2. Genghis Conn

    There were busing programs for years in Newington. Let me tell you, there was A LOT of grumbling–and those programs were very minor, meaning just a handful of kids every year. Some of the Newington students, teachers and parents just saw the Hartford kids as a bunch of troublemakers, which meant that the Hartford kids never really felt welcome.

    But that was an incredibly half-assed approach to the problem. A handful of random kids from Hartford does not diversity make. It has to be regional and on a grand scale to really make an impact over the whole area.

    I’m hoping that financial incentives, the cost savings of pooling resources plus the option of a lot of great specialized programs would help to lure wealthier towns in. I could just be dreaming, though.

  3. Ichabod Crane

    My brother used to tell me about the kids who would be bussed in from Hartford – “Project Choice” it was called – these kids (all black) would predominantly associate only with one another and yes, a good portion of them were troublemakers Genghis, whether that characterization is politically correct or not.

    You must have smoked some good weed this morning. People from Simsbury and Avon will mortgage their house to send kids to private schools before they allow them to be bussed 45 minutes to Hartford, in the name of “diversity.”

  4. Genghis Conn

    I’d be a troublemaker too if I got the sense that nobody wanted me to be there. I also heard (maybe just a nasty rumor) that Hartford principals got rid of some of the tough cases by sending them to other districts.
    [quote post=”766″]You must have smoked some good weed this morning. People from Simsbury and Avon will mortgage their house to send kids to private schools before they allow them to be bussed 45 minutes to Hartford, in the name of “diversity.”[/quote]
    That isn’t necessarily the way it would work. Simsbury kids would have the choice of Simsbury, Avon, Bloomfield, Windsor, West Hartford and Hartford–each town’s schools would offer different programs and challenges.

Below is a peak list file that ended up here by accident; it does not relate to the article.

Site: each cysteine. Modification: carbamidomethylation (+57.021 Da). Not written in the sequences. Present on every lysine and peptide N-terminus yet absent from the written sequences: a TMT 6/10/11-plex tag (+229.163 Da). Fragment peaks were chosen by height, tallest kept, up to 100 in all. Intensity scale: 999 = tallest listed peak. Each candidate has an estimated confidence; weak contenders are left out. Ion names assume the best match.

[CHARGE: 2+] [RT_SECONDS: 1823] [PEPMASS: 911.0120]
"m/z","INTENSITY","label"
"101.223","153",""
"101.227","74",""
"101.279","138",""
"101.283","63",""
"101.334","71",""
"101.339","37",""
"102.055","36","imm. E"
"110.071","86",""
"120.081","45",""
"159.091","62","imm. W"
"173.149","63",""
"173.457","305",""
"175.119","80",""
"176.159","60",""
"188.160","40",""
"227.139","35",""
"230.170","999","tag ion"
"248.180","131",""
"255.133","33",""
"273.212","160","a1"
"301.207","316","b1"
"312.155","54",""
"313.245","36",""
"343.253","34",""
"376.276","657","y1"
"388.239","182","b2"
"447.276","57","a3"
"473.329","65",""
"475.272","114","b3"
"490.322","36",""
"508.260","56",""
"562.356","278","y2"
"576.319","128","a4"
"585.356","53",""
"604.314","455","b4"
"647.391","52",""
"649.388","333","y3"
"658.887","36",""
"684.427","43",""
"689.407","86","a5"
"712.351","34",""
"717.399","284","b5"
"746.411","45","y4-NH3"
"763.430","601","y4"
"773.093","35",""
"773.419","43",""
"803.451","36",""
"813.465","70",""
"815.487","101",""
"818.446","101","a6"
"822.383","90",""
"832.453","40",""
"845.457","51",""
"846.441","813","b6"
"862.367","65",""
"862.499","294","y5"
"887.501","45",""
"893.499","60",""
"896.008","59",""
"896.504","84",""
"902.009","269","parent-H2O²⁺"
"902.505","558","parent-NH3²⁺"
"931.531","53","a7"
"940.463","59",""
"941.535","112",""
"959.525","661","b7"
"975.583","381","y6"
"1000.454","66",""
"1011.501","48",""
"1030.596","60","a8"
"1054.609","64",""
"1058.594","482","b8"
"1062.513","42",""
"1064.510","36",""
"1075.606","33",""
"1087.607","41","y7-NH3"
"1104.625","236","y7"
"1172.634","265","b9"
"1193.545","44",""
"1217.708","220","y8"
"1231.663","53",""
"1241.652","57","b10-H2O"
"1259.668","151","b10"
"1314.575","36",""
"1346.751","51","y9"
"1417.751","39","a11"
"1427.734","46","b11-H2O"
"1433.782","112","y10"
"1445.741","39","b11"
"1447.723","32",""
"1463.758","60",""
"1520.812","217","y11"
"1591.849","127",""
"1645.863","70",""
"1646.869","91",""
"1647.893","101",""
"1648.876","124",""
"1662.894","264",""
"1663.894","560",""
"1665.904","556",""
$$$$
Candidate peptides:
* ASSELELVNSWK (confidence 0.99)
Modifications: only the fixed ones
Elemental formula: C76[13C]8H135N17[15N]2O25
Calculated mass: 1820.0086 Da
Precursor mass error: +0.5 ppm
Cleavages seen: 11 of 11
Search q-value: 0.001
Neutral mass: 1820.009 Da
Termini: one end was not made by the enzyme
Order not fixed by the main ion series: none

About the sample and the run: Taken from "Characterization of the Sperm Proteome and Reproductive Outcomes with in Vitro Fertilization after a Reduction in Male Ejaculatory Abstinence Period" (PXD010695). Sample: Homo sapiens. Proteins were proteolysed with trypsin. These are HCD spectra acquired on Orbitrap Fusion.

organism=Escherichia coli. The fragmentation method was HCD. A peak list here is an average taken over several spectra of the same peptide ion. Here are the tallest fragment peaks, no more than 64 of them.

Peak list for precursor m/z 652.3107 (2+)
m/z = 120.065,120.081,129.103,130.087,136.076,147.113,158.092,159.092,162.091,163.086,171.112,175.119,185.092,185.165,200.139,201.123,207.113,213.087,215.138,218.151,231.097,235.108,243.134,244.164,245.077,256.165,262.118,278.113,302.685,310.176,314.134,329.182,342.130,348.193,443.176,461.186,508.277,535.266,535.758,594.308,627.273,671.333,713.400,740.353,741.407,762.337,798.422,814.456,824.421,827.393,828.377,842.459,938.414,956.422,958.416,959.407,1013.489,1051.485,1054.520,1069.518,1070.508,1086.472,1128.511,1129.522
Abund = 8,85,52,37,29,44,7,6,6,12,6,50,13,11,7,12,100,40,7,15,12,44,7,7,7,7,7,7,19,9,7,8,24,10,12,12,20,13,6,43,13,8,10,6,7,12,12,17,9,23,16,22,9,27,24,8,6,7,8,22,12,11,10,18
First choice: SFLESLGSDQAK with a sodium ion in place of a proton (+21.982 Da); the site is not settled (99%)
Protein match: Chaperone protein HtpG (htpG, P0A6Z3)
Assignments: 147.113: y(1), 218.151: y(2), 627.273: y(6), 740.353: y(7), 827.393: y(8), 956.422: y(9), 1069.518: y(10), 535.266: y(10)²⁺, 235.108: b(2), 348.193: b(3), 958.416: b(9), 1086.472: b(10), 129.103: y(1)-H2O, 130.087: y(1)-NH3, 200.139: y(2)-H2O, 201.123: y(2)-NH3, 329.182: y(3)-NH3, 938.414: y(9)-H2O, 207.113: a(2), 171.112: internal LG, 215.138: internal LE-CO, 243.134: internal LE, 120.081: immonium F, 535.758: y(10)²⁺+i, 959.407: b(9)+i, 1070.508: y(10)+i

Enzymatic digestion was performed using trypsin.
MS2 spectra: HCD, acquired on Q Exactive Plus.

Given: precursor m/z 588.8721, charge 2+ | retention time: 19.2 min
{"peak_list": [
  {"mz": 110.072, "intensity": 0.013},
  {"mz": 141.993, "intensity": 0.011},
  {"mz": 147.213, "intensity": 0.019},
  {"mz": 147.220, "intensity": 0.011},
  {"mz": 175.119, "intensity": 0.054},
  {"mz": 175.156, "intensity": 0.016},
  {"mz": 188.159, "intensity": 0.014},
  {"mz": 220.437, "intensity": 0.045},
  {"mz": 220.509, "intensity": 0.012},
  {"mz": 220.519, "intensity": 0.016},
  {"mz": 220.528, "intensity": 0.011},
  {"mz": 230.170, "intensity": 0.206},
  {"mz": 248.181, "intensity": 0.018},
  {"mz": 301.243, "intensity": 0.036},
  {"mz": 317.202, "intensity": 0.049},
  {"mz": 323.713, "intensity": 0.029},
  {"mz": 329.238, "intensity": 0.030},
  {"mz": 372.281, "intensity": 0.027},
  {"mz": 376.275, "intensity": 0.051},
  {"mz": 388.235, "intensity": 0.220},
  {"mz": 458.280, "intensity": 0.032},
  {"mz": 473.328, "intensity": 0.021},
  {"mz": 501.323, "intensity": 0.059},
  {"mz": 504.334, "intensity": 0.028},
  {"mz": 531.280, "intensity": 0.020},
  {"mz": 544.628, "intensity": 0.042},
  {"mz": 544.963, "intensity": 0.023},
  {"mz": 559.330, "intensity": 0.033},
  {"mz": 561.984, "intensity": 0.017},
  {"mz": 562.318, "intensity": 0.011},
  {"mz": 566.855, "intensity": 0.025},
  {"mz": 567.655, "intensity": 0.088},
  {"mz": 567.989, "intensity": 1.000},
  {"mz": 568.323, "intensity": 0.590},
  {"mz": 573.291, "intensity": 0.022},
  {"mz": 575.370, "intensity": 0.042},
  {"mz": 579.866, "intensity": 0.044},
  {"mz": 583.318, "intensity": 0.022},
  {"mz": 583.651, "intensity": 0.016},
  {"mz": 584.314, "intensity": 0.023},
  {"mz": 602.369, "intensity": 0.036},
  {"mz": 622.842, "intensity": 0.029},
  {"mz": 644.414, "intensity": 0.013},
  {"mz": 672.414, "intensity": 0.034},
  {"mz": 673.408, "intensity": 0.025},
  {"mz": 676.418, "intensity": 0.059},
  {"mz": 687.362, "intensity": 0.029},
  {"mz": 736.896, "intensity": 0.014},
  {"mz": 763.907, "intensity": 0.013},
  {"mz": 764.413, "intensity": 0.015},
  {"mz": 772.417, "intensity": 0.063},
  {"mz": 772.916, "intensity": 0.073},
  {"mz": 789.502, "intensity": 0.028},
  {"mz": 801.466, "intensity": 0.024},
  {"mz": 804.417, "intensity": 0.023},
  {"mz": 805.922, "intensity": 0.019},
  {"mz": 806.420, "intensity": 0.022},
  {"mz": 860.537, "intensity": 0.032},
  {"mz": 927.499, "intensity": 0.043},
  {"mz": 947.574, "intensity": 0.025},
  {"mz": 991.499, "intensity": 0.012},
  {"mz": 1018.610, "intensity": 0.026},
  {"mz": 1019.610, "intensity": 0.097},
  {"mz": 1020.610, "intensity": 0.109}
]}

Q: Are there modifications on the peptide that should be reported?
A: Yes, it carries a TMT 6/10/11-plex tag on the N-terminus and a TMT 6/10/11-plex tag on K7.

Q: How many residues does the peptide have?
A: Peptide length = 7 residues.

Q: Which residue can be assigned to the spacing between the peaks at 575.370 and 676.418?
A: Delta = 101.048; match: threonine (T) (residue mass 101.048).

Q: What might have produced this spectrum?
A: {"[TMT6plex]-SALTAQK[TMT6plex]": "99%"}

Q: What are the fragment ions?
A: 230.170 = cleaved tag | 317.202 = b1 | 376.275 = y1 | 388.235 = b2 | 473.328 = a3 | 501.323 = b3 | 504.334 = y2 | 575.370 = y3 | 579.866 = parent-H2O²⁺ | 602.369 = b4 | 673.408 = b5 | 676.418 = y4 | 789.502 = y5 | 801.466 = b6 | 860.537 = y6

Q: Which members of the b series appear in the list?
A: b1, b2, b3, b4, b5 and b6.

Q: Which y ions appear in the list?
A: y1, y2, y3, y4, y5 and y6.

Unfortunately, your reaction is probably right. That’s what parents will think. Which is why no progress has been made on this issue for thirty years.

  5. wtfdnucsailor

    Since the Supreme Court, in their infinite wisdom, emasculated voluntary desegregation plans in Louisville and Seattle, any plan to diversify CT schools would have to be artfully drawn to prevent being declared unconstitutional by the current court. If your plan required anyone to attend a distant school to diversify the student body, it wouldn’t be legal in the current climate. The state is trying the magnet school solution in the New London schools (elementary) to see if it will work and entice surrounding district parents, or even parents in New London’s Sixth Ward, to participate. It will take a few years to build the new schools so I don’t see any action on the student front for at least three to four years.

  6. We have got to talk a seriously about regionalism.

    I have just finished reading “The Children in Room E4.” Susan Eaton followed the whole Sheff trial and subsequently spent time with Hartford school kids. She shows how redlining for decades forced blacks to live in Hartford, excluding them from other towns, and how Hartford kids now have gained nothing from the 1996 state Supreme Court ruling in the Sheff case.

    At the end of the book, I was sickened to read that one of the elementary school kids Eaton profiled attempted to go to middle school in my town, a few miles away, and was turned away.